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Is your workplace a welcoming, safe space for LGBTQ+ employees? As of June 15, 2020, the Supreme Court ruled that discrimination on the basis of sexual orientation or gender identity is illegal under title VII of the Civil Rights Act of 1964.

This ruling, however, does not make discrimination in the workplace impossible. Many LGBTQ+ people today still face discrimination in the workplace. Because there are so many types of discrimination, it can sometimes be difficult to tell whether or not you’re experiencing it. So, what do you do when facing LGBTQ discrimination in the workplace?

Coming Out in the Workplace

LGBTQ employee coming out to workers
LGBTQ employee coming out to workers

One of the biggest challenges faced by queer employees is coming out in the workplace. While coming out in the workplace is not essential to all LGBTQ+ employees, being out (and being accepted) matters. For many people, being out simply means letting others know that you are LGBTQ+. In reality, it is so much more. Being out allows oneself to be authentic and transparent with those around them. It creates a sense of ease and comfort that leads to higher productivity and focus in the workplace.

Coming out is especially challenging for women in the workplace. Studies show that only about 58 percent of women are out to colleagues compared to 80 percent of men. The main reason for this is the gender discrimination women face in the workplace. Many women feel pressured to be perfect, to go above and beyond to be seen as equal to male coworkers.

Another challenge in coming out is that it is not a one-time occurrence. It is impossible to come out to everyone all at once. People who are open about being LGBTQ+ have to come out repeatedly. Some employees have to come out once a week, others multiple times a week. It varies from person to person. Having to come out repeatedly can take its toll. Many workers find it emotionally and psychologically draining.

Types of LGBTQ+ Discrimination


Micro-aggressions are “indirect, subtle, or unintentional discrimination against members of a marginalized group.” They can often manifest as assumptions. Many LGBTQ+ employees correct coworkers daily about assumptions made about their personal lives. Other LGBTQ+ employees deal with the painful experience of being misgendered (using a pronoun that incorrectly reflects a person’s gender). And many queer employees report hearing derogatory comments or jokes about people like them, such as homophobic or transphobic stories.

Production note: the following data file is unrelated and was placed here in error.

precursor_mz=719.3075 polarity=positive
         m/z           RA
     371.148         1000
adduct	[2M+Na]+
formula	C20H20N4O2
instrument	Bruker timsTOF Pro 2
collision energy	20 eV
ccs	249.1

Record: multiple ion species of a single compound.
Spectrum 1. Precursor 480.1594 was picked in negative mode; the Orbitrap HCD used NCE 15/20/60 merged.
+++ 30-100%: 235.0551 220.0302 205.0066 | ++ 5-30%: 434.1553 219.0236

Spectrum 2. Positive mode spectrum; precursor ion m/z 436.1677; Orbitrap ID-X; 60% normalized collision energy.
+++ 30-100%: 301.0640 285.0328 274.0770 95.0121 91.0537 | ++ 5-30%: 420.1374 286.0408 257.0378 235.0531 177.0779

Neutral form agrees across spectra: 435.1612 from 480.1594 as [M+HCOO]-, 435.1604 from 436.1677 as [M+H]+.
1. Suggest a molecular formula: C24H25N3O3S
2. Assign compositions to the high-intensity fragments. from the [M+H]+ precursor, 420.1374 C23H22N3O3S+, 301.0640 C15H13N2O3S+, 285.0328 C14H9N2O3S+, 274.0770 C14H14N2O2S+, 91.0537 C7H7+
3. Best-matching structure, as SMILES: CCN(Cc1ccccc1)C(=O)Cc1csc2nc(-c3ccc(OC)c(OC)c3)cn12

LGBTQ+ people are largely underrepresented in the workplace—specifically in corporate environments. Many workers report that they are the “only” on their team. Meaning, they are the only lesbian, the only trans person, etc.

Being the “only” in any group of people is an extremely anxiety-inducing experience. It fuels a sense of isolation, and can lead to many disadvantages in the workplace. Lack of representation leads to a lack of role models. Many LGBTQ+ employees grow up without seeing people like themselves in management positions.

Others often deal with being labeled by their sexual orientation. It’s not unheard of for LGBTQ+ workers to be used by their company to gain diversity and inclusion credit. It’s like being put on display so the company can say to the world, “Look! We’re progressive! We’re keeping up with the times!” even if they only have one queer staff member.

Some people describe instances of being pigeonholed (being unfairly put into a group or type) as LGBTQ+. Coworkers will sometimes see someone’s sexual identity as an identifier. A queer employee will be seen as “that gay intern” or “the trans lawyer.” While this may seem harmless, it can be incredibly minimizing. While a person’s sexuality and gender identity is a large part of who they are, it is not all that they are. Especially in the workplace.

What to Do to End LGBTQ+ Discrimination in the Workplace

LQBTQ entrepreneur holding Love Is Love card
LQBTQ entrepreneur holding Love Is Love card

While there is no end-all, be-all to LGBTQ+ discrimination, there are many simple tools and tips for ways to minimize it.

Manage Microaggressions

This tip may seem basic, but it can make a world of difference. Be mindful and careful to not make assumptions about people’s personal lives. A quick and easy example is swapping out “husband” and “wife” for neutral terms like “spouse” or “partner.” Also try to make a habit of asking for people’s pronouns and normalize using your own during an introduction.

Many companies nowadays put pronouns on name tags. Other workers insert their pronouns in their email signature. Normalizing the use of neutral terms and pronouns signals both support and inclusion for the LGBTQ+ community.

Sponsor LGBTQ+ Events

Sponsoring a public event sends a message to people inside and outside of your company. It is a great way to show others that you are LGBTQ+ friendly and unashamed. There is no hiding. Of course, showing support publicly also means supporting your LGBTQ+ employees in the workplace. Be sure to provide benefits and protections for LGBTQ+ workers and constantly foster inclusion.


Another basic tip, but probably the most important, is to educate your team. One of the biggest obstacles marginalized groups face is ignorance. While it is great to set an example for others as a team leader, educating others leads to lasting changes. Educating your team can be anything from diversity training to onboarding employee training. This helps root out unconscious bias among coworkers and equips employees with the tools needed to recognize and change problematic and inappropriate behavior. Most importantly, education promotes respect towards LGBTQ+ colleagues.

Do you have any tips for handling LGBTQ+ discrimination in the workplace? Let us know down in the comments!

This article originally published on GREY Journal.